- Duration of anticoagulation depends on previous history and whether the DVT was provoked by a transient risk factor e.g. surgery.
- Patients with recurrent unprovoked VTE should receive long-term anticoagulation.
- A first episode of provoked VTE requires anticoagulation for at least 3 months, and consider re-scanning for residual thrombus, in which case extend anticoagulation to 6 months.
- Use clinical judgement to assess risk of recurrence in those with first unprovoked VTE or recurrent provoked VTE. In general, most patients do not need anticoagulation beyond 6 months but some will be at high risk of recurrence.
- If anticoagulation is contraindicated (e.g. needs emergency surgery, or platelet count <50×109/L) an inferior vena cava (IVC) filter will reduce the risk of PE, but they trap thrombus in the IVC which can cause venous stasis, promoting further DVT and worsening leg swelling. IVC filters should be removed and anticoagulation initiated as soon as possible.
- Stop any offending drugs e.g. combined oral contraceptive, hormone replacement therapy.
Investigation for underlying causes
- Most risk factors will become apparent in the history, examination and initial testing.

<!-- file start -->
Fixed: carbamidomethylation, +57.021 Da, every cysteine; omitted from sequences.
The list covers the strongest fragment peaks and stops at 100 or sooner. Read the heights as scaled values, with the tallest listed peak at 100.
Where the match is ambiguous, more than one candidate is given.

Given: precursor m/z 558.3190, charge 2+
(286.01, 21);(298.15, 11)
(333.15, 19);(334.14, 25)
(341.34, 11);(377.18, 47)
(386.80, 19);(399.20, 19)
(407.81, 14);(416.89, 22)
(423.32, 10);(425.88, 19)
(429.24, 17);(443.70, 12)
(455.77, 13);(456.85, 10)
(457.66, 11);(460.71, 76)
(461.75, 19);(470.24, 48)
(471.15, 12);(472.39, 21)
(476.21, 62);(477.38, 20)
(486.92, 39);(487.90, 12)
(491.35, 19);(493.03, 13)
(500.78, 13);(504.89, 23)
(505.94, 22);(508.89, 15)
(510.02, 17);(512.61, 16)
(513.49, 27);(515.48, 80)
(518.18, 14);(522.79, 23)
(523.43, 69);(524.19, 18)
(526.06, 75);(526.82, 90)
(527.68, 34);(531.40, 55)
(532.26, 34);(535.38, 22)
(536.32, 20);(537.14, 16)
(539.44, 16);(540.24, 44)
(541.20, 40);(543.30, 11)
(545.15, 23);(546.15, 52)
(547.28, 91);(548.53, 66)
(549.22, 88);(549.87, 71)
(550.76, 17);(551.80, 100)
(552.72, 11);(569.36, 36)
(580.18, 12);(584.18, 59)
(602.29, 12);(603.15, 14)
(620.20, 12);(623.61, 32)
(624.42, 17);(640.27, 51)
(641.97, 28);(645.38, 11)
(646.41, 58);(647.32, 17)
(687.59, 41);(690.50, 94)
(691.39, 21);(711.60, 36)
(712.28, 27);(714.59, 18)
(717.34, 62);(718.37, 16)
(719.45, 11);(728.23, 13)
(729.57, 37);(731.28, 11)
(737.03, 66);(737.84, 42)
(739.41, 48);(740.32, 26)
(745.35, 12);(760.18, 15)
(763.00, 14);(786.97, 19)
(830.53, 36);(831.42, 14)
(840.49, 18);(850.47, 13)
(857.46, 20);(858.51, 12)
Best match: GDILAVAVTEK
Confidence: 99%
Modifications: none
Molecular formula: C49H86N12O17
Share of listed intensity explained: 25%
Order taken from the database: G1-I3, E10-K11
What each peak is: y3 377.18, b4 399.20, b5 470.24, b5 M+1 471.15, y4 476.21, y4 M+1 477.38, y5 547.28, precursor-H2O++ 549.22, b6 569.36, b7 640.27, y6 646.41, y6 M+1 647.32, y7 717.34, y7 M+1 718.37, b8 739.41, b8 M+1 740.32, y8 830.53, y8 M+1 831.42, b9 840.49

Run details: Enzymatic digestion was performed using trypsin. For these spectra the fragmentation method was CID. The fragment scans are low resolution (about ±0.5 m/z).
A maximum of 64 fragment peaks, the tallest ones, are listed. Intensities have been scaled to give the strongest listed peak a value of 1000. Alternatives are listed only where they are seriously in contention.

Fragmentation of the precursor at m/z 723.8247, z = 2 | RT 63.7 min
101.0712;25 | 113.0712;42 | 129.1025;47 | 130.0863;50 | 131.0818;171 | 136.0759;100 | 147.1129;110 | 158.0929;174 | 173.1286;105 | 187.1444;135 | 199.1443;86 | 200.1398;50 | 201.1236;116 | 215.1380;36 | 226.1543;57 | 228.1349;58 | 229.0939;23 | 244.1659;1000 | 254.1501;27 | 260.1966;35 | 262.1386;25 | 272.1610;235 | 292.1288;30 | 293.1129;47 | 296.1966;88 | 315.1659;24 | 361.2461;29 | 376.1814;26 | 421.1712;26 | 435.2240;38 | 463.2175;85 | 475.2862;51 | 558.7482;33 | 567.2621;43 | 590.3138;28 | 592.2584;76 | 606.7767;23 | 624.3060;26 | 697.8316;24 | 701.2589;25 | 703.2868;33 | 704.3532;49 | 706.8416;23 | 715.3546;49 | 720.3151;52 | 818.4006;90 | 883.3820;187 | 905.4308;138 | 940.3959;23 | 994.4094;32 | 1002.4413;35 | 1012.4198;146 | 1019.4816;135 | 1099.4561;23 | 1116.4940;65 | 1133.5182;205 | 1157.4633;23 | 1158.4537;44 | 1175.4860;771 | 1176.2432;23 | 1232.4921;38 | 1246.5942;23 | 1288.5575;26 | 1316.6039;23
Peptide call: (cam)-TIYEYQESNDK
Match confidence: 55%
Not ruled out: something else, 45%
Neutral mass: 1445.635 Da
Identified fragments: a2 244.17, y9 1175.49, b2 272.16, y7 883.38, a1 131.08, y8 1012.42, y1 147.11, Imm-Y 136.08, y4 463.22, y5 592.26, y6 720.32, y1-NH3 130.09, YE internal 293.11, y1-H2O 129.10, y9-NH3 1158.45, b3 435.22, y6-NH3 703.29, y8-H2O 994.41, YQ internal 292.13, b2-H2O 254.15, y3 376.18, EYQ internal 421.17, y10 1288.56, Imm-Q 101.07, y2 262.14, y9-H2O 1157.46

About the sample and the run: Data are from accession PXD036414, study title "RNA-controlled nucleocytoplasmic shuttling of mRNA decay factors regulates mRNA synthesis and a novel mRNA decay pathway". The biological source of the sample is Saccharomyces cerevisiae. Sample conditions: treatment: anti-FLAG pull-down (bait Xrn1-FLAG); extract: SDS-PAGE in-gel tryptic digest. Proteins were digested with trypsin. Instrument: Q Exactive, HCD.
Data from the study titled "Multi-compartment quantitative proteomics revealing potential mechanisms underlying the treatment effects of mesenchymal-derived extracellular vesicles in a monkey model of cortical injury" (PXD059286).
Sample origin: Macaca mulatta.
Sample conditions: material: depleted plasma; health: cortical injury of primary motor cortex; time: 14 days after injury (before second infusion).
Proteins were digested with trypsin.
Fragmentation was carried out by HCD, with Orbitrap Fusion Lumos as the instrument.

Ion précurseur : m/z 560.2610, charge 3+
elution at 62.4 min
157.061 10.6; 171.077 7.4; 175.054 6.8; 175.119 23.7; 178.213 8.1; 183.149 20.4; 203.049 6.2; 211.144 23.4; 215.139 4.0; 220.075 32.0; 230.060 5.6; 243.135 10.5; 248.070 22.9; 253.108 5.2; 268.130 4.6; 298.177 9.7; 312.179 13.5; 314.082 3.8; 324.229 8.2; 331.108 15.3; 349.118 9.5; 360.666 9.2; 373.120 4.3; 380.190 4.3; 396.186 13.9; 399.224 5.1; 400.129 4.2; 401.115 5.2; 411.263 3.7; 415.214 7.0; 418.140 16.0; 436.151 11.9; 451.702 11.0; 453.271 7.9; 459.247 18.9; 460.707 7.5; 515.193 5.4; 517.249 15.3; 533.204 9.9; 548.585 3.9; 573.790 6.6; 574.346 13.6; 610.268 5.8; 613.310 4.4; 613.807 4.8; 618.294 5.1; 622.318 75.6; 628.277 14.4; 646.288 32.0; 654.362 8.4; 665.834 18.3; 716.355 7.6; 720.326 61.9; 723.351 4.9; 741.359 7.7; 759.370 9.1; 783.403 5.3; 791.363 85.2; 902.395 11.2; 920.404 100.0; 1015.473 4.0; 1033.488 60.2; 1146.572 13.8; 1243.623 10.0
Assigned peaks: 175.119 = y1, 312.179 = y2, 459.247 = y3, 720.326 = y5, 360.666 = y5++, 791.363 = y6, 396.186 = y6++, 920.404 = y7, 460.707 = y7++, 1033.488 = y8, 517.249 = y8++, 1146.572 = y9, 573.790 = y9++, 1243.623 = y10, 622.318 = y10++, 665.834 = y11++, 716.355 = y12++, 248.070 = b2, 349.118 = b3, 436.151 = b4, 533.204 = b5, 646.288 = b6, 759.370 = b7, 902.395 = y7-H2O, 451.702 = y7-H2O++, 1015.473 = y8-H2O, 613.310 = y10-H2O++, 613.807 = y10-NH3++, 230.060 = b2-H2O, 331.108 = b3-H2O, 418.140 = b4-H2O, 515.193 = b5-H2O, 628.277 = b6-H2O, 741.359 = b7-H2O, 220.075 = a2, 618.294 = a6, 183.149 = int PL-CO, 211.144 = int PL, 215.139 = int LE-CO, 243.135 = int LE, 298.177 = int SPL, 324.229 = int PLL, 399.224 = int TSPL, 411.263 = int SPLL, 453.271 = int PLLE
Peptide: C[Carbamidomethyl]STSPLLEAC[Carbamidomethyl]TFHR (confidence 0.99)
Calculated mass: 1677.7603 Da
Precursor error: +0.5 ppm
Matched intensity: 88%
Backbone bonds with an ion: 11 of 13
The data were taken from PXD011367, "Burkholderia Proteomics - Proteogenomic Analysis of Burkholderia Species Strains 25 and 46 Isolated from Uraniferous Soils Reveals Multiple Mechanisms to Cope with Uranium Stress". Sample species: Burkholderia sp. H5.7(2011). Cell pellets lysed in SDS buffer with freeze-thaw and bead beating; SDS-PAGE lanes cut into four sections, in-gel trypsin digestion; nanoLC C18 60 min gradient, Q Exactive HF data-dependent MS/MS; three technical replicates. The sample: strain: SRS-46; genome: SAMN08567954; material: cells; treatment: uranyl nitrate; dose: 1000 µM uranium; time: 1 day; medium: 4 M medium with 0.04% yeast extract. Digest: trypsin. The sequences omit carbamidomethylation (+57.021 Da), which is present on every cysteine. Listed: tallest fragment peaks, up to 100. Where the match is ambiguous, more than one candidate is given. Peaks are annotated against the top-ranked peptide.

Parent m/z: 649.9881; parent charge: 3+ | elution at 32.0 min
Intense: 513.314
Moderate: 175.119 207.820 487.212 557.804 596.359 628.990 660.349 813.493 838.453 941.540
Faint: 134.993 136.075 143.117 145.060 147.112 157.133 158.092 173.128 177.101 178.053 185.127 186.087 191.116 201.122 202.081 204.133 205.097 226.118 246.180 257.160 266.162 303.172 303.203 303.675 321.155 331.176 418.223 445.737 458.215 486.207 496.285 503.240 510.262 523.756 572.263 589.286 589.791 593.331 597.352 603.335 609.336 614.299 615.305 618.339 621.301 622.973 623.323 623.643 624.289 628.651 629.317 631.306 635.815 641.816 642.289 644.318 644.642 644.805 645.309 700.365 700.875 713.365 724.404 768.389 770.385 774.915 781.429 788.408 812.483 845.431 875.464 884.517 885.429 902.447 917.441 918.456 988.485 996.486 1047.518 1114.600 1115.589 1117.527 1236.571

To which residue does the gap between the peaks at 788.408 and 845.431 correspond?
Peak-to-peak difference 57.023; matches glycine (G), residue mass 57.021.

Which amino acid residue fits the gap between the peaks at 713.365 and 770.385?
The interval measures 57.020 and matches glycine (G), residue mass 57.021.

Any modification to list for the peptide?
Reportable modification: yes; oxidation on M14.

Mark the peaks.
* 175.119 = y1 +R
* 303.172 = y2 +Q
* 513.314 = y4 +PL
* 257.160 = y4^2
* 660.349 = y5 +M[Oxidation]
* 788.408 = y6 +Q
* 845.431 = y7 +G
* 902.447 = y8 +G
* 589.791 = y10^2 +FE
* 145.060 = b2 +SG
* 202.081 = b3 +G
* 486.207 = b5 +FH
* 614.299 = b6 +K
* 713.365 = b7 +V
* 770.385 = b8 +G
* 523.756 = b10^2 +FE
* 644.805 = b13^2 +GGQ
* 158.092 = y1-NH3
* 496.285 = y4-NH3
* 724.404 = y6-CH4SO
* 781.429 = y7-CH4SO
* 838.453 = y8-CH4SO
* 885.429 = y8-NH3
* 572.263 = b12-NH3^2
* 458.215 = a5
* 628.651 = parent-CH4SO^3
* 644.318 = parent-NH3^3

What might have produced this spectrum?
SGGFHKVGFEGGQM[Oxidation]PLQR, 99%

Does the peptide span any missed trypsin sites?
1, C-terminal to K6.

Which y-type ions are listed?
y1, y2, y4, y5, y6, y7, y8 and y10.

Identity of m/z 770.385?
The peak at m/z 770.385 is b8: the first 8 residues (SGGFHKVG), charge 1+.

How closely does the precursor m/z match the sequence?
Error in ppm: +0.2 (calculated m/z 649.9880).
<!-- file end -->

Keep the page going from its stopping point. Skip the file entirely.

- Consider investigation for underlying malignancy in those over 55yrs with first unprovoked DVT
- Testing for inherited thrombophilias is generally not recommended, as it does not alter management. Furthermore acute thrombus and anticoagulant drugs affect levels of clotting factors so tests are not interpretable.
- In those with recurrent unprovoked DVT or thrombosis in unusual sites (e.g. arm, cerebral sinuses, splanchnic veins) consider testing for antiphospholipid syndrome (Lupus anticoagulant, anti-cardiolipin and anti-β2 glycoprotein 1), myeloproliferative neoplasms (for JAK2 mutations) and paroxysmal nocturnal haemoglobinuria (by flow cytometry).
Complications of deep vein thrombosis
- The major complication is pulmonary embolism, which may be fatal. This is why treatment is needed even if there are no symptoms, urgently.
- A post-thrombotic syndrome is described, including chronic pain, oedema, haemosiderin deposition and varicose veins can develop. Compression stockings are ineffective in preventing it.
- Thrombus can be a nidus for infection, particularly in intravenous drug users, in whom chronic endovascular infection may initially present as occult fever.
Prognosis of deep vein thrombosis
- Isolated DVT generally has a good prognosis, with rates of post-thrombotic syndrome of 5-15% depending on the definition used.
- Recurrent rates depend on the severity of ongoing risk factors.
Common exam questions and answers for doctors and medical students